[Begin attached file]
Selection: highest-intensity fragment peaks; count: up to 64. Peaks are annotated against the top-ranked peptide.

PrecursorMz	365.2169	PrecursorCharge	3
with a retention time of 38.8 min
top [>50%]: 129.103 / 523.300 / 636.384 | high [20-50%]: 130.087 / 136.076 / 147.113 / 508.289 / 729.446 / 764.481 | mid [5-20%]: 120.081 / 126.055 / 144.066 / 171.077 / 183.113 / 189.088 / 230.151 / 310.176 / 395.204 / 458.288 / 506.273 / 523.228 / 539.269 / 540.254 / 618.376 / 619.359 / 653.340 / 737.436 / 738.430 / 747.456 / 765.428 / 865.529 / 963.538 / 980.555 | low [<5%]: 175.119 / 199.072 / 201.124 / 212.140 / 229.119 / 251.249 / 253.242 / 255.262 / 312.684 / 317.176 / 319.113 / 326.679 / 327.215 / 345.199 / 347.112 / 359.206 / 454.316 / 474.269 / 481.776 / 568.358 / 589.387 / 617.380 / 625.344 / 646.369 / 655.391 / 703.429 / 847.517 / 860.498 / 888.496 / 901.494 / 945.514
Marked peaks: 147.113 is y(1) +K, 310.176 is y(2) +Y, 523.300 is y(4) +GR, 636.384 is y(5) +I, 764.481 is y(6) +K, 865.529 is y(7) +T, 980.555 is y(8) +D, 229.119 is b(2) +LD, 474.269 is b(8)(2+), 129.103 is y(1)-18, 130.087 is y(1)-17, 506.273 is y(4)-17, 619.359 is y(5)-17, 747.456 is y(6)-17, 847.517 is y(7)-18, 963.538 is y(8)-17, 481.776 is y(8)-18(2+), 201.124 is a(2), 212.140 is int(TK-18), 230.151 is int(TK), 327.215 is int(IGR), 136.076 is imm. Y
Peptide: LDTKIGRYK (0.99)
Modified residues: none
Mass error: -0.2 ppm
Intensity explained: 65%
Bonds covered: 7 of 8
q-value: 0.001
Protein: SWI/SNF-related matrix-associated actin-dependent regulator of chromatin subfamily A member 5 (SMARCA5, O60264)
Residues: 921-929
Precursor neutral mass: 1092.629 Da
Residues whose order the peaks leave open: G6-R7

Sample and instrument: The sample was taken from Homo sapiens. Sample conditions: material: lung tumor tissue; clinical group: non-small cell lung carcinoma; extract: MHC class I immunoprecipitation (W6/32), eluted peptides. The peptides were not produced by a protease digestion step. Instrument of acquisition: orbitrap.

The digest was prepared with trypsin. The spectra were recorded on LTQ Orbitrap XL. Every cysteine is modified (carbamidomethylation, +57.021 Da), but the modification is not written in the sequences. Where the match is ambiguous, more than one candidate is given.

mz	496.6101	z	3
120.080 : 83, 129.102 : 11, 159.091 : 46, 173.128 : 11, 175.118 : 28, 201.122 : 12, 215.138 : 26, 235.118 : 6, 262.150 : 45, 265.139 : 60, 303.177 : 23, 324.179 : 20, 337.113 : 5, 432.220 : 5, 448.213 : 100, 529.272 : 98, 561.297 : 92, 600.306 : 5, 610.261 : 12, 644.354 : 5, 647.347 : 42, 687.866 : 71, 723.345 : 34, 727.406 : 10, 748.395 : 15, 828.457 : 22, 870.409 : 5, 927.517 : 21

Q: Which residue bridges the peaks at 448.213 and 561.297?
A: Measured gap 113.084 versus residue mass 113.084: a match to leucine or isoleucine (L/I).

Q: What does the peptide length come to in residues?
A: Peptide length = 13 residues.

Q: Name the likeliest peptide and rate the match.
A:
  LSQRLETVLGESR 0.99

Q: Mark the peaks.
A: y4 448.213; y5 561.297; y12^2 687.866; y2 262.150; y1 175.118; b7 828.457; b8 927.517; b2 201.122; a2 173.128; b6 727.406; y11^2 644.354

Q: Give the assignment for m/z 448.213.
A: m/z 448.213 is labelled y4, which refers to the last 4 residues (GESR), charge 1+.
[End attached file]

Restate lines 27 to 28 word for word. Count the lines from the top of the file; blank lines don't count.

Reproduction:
Q: Mark the peaks.
A: y4 448.213; y5 561.297; y12^2 687.866; y2 262.150; y1 175.118; b7 828.457; b8 927.517; b2 201.122; a2 173.128; b6 727.406; y11^2 644.354